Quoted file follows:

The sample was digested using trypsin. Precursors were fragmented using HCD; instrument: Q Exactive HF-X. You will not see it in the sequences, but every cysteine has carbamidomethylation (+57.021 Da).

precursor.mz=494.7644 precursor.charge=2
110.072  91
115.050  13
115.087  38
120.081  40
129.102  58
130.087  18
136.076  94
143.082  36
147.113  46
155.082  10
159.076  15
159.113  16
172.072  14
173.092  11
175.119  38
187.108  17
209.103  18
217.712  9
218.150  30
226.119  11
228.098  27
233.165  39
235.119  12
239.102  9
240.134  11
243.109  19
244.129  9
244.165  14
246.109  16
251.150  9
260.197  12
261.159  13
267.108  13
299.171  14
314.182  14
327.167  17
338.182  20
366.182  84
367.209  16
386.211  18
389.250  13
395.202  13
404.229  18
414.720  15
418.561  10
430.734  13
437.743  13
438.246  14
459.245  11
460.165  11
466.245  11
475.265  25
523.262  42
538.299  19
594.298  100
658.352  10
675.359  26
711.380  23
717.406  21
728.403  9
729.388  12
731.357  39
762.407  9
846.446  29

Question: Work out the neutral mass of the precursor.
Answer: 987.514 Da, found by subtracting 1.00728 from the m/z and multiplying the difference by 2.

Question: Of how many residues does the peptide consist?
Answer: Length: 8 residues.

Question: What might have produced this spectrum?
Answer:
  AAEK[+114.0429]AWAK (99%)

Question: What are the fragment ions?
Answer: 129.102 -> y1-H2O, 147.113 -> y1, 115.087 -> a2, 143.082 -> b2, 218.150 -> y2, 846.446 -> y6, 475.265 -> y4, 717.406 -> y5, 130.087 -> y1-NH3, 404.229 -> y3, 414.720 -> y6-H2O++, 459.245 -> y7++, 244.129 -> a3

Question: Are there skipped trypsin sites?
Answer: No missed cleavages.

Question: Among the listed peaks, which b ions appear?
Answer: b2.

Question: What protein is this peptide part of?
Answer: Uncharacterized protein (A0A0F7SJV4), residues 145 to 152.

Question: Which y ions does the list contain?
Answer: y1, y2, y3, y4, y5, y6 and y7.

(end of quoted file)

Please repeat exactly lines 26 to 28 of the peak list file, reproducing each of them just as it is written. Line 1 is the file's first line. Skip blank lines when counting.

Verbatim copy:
239.102  9
240.134  11
243.109  19